Paolo Cassano, MD, PhD
Dr. Cassano is Director of the Photobiomodulation Program in the Division of Neuropsychiatry and Neuromodulation at MGH. His work addresses inequality in brain health, which hampers people’s lives. He is interested in revolutionary interventions to treat and to prevent brain disorders. His focus is on the use of light (photobiomodulation with red and near-infrared light) to improve brain health. Near-infrared light is natural, as it represents one third of sunlight.
Brain disorders are just the tip of the iceberg. For all healthy people, who are fortunate not to experience symptoms of a brain disorder, the brain is still continuously under the wear and tear of life stressors and of aging. Prolonged stress affects our brain by leading to excessive inflammation and oxidation of the brain, as well as by decreasing brain energy and brain rejuvenation (also called neuroplasticity). Overtime, this cumulative brain damage is considered to predispose to brain disorders.
Among the new potential interventions, photobiomodulation with red and infrared light specifically targets the wear and tear of the brain and brings new hopes of improving or maintaining brain health.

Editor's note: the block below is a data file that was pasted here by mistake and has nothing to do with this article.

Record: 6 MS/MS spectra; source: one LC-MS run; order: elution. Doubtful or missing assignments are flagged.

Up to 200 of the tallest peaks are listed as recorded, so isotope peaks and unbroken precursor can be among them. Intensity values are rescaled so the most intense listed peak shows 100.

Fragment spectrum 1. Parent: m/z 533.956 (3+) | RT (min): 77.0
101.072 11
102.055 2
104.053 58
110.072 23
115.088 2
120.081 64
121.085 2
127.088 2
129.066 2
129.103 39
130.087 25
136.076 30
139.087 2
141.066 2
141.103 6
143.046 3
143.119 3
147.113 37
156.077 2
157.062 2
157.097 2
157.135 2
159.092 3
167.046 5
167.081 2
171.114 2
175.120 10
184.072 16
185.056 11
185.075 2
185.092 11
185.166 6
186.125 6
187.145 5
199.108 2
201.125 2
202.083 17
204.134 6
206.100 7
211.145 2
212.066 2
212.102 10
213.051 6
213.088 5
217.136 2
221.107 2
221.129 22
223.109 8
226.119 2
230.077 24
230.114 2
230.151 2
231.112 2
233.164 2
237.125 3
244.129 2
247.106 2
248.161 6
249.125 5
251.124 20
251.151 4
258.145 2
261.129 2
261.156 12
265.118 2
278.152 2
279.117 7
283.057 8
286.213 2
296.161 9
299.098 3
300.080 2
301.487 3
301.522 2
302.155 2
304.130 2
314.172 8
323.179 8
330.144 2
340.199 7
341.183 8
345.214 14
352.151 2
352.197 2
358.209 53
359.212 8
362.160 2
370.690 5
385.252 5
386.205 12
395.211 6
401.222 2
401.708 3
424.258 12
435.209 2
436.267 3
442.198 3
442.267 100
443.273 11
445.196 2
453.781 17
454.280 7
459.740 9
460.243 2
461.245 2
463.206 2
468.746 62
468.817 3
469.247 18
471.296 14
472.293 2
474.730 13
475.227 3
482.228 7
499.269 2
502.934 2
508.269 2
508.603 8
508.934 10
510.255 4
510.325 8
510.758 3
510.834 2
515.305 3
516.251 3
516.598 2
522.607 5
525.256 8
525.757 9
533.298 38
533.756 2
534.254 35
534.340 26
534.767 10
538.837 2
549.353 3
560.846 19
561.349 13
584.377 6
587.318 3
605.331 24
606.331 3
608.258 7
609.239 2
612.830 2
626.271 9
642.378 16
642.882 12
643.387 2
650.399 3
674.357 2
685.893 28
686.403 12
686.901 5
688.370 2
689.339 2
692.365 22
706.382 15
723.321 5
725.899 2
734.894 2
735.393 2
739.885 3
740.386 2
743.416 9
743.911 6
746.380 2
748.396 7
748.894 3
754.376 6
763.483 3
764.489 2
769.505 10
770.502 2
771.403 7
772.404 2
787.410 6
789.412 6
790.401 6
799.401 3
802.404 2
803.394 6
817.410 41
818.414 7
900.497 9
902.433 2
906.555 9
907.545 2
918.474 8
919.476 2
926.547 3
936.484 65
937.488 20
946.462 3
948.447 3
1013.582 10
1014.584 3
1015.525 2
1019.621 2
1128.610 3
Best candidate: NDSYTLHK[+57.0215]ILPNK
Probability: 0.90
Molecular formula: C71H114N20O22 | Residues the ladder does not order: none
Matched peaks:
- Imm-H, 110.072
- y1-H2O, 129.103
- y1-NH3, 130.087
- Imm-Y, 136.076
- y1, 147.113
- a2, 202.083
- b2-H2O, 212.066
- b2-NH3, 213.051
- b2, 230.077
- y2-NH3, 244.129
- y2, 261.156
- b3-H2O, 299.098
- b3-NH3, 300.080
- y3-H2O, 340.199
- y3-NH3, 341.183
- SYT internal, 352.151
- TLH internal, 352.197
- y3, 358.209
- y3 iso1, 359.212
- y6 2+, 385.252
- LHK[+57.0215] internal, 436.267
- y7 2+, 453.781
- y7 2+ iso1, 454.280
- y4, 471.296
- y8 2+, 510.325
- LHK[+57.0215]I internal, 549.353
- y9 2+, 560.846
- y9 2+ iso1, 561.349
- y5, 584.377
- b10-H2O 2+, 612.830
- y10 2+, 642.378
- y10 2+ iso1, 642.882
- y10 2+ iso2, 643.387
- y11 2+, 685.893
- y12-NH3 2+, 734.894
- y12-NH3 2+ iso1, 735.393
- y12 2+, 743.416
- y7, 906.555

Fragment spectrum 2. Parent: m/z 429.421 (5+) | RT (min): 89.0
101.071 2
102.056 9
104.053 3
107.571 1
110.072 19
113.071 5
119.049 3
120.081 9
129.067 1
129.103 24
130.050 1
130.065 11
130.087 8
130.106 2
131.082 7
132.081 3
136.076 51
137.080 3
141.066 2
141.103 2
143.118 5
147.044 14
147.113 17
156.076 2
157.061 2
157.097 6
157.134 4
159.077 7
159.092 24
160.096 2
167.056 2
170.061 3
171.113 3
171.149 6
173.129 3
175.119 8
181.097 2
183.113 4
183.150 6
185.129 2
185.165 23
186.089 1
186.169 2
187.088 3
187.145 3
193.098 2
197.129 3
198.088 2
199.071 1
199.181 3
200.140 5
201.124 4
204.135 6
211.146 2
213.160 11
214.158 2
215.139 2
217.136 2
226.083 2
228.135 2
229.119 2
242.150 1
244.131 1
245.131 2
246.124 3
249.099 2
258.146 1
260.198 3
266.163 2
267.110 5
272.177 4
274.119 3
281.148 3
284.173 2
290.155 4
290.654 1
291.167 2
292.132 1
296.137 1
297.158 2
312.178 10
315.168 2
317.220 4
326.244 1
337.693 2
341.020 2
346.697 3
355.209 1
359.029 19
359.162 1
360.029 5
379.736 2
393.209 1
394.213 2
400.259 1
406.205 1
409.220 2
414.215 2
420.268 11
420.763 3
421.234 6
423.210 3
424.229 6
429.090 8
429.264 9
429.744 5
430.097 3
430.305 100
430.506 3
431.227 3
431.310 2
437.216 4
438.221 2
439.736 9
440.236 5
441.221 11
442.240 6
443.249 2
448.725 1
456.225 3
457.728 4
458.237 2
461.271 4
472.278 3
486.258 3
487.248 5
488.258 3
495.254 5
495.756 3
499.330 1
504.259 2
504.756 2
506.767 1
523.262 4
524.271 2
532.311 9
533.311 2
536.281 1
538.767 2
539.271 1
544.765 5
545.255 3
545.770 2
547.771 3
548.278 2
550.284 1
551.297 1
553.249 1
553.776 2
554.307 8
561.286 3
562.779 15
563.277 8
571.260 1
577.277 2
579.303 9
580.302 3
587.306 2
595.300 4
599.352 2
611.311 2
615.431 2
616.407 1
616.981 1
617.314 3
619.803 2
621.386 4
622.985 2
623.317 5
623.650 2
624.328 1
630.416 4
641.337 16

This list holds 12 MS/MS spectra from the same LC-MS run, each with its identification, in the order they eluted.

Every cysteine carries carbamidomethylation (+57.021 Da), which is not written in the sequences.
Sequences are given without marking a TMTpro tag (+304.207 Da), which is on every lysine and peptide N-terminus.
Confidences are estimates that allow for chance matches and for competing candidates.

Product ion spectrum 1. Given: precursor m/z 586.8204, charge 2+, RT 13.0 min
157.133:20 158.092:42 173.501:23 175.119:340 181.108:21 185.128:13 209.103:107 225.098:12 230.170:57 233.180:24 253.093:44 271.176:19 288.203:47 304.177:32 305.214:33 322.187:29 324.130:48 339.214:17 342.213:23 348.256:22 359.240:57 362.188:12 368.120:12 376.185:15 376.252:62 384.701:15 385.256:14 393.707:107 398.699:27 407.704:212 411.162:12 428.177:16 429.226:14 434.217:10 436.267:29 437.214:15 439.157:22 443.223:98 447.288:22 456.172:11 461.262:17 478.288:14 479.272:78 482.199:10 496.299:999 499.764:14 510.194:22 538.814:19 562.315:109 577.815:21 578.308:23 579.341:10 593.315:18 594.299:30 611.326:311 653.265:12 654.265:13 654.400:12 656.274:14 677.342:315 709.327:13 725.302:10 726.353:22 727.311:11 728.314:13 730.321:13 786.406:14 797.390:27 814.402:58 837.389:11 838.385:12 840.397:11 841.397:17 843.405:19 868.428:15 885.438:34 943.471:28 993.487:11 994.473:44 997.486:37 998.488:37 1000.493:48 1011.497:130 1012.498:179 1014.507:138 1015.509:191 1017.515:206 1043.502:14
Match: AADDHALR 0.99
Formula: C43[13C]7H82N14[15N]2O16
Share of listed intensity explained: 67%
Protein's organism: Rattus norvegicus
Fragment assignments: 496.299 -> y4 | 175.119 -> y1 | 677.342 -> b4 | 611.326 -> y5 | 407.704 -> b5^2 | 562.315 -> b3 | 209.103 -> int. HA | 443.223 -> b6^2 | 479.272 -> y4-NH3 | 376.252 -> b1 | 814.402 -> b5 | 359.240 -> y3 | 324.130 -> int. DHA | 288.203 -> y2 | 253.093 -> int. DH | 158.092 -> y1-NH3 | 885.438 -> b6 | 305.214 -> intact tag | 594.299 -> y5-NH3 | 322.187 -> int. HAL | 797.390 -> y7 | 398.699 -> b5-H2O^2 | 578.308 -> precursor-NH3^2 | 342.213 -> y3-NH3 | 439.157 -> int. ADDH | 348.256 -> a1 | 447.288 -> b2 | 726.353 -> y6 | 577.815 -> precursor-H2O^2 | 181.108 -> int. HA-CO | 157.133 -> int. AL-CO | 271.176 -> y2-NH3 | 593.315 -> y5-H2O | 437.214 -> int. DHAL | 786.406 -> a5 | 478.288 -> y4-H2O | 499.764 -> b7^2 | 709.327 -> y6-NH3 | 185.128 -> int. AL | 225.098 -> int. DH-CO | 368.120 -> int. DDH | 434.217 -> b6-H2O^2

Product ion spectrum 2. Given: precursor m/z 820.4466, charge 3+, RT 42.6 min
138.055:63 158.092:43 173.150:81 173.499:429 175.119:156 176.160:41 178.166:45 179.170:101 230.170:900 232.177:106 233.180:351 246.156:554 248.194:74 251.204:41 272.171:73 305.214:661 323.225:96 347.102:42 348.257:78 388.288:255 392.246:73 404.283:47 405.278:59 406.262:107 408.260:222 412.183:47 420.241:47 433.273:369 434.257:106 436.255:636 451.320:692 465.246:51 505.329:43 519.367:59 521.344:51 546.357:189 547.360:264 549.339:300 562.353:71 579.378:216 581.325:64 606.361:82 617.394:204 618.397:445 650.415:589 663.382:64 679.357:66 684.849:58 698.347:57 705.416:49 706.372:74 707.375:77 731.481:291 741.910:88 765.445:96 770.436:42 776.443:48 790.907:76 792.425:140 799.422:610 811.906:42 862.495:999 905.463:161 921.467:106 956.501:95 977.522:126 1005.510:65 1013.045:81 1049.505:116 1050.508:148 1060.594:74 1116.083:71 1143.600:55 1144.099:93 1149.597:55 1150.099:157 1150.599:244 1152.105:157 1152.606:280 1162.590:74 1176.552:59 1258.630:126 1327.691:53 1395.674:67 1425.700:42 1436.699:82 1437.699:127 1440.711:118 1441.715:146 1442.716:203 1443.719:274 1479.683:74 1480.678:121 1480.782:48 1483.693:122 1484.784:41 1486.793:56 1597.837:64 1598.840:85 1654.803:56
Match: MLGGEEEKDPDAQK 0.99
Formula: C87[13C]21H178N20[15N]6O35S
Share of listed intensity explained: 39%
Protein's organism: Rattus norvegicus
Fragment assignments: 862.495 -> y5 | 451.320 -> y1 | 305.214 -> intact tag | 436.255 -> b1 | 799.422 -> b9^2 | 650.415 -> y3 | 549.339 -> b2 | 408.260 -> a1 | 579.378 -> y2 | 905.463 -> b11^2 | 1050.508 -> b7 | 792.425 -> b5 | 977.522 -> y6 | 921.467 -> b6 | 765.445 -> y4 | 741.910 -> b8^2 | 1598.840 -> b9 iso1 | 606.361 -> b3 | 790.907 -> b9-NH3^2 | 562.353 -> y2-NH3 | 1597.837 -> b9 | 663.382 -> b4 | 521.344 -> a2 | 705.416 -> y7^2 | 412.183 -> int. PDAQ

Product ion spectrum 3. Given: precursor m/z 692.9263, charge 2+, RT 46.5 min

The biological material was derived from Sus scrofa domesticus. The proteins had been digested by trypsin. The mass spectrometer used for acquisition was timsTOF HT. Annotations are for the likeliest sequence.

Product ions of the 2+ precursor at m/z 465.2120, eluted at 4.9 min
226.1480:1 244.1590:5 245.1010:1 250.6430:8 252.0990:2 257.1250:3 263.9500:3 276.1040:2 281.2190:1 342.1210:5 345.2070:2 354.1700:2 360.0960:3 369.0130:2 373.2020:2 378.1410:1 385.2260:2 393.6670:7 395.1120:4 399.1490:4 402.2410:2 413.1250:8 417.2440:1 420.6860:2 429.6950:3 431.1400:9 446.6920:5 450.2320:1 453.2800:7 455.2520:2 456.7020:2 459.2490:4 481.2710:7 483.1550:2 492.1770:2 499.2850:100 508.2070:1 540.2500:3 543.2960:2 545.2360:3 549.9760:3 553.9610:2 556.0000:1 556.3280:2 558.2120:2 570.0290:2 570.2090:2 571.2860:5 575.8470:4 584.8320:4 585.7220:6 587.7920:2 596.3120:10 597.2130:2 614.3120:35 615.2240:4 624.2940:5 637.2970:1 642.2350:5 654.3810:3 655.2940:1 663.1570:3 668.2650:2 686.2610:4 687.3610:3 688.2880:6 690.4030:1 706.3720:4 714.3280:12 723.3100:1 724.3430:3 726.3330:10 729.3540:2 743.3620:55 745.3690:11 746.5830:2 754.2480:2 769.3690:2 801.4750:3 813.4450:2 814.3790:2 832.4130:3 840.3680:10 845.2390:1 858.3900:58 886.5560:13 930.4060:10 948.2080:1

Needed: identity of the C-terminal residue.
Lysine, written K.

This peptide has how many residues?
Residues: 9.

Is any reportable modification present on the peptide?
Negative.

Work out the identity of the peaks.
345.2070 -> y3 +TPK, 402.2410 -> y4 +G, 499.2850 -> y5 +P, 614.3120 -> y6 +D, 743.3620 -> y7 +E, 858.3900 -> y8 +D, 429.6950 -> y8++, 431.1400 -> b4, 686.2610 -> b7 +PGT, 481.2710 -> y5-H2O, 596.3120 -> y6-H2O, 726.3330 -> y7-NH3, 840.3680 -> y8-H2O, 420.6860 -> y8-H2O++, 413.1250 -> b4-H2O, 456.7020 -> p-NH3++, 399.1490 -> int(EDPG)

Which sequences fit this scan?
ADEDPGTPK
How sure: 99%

His efforts, as a clinician and scientist, are focused on making this new intervention available to people, on studying its clinical applications and on guiding its optimal use.
Brain health is essential to mothers and fathers who want to decrease their chances of contracting a familial brain disease, such as dementia. Brain health is also important to daughters and sons who during puberty are more at risk of mood and anxiety disorders and of suicide. The lack of brain health is likely to affect all our relationships: in the couple, at home, at work and in life in general; therefore, altering the bonds, which make life meaningful.
By addressing their brain health, people might have an opportunity to blossom and to strive for what they believe in; possibly, to overturn an unfair script of their biology.